In summary, how much of your Health Balance you can afford to “spend” (i.e. the total of your PhysStress and PsychStress) depends mostly on the size and frequency of your deposits (i.e., how much effort you’re putting into Recovery – nutrition, sleep, and specific recovery practices). 

Note:  Before you even ask, no, we cannot quantify this for you.  We can’t say an ice bath is worth 10 health dollars, and a two-a-day training session costs you 20.  You know why?  Because context matters.  Your specific lifestyle and health status play a crucial role in how much you deposit or withdraw from your Health Balance with any given factor.  For example, an evening of dietary off-roading may cost a lean, insulin-sensitive person 10 health dollars, but it may cost an overweight, autoimmune-suffering person 100.  This equation requires you to self-analyze, and determine which factors have the biggest effects on your own individual Health Balance.

Some Health Balance Examples

Some factors detract enormously from your balance. For example, the short-term sleep deprivation that normally accompanies a new baby takes a pretty serious toll on a person.  In this example, you are not able to make large deposits to your balance, even if you’ve backed off of hard training, and are still eating well.  It’s like taking a big pay cut for a few months – your spending habits have to change.  However, what you’ve done up until this point makes a big difference.  If you have a large Health Balance “savings”, you can make it through this situation relatively unscathed.  However, if you’ve been living paycheck to paycheck, barely covering your withdrawals, an unexpected life situation like a new baby will absolutely break you.  Still with us?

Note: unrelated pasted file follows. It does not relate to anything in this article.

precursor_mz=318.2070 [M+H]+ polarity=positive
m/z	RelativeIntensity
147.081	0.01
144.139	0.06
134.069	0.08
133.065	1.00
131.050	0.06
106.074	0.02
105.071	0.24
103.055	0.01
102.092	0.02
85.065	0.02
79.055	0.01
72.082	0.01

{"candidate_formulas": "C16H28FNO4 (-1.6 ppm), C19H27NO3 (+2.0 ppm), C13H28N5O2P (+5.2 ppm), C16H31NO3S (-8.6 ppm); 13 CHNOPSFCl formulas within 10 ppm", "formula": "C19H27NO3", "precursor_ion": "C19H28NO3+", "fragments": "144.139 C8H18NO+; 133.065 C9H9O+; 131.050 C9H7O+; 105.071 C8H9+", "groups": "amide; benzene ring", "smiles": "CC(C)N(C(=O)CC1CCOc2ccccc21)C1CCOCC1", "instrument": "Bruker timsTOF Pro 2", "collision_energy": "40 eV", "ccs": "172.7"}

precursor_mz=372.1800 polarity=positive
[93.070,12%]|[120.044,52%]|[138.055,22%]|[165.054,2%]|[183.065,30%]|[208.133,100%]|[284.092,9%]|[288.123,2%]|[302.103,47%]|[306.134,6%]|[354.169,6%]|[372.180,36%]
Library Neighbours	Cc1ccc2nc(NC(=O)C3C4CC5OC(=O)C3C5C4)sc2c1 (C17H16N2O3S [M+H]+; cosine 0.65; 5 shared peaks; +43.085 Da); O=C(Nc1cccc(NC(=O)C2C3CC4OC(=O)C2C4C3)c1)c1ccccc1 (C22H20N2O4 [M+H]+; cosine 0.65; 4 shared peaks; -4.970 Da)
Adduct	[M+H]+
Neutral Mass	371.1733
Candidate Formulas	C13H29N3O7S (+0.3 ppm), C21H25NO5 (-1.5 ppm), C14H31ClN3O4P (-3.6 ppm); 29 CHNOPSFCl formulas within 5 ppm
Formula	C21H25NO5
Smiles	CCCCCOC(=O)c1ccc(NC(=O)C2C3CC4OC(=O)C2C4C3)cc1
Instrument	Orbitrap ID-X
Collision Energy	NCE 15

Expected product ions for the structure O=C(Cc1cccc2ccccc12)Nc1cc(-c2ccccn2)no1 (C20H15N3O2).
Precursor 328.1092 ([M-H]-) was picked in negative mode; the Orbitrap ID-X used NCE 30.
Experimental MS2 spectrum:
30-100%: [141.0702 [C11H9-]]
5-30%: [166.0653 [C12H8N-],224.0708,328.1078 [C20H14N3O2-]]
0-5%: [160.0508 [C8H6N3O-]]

A nutritional strategy like intermittent fasting (our favorite example) might be just the right amount of “stress” to drive a positive adaptation in one person’s body, causing the overall effect to be positive. But in someone else, that additional stress only further taxes an already-overstressed system, and may actually detract from their Health Balance. Of course, every person’s scenario is unique, which is why no one can state definitively that IF (as an example) is universally good or bad.

Figuring out your individual context can be tricky, especially when you are both the least qualified person to accurately assess your “stuff”, given how close you are to the subject matter – but also the only person who has all the information about your own context.  But with our big-picture approach, some practice (and perhaps some guidance from a professional), you’ll be able to better evaluate your own overall health balance, and create a solid plan to keep you in the black.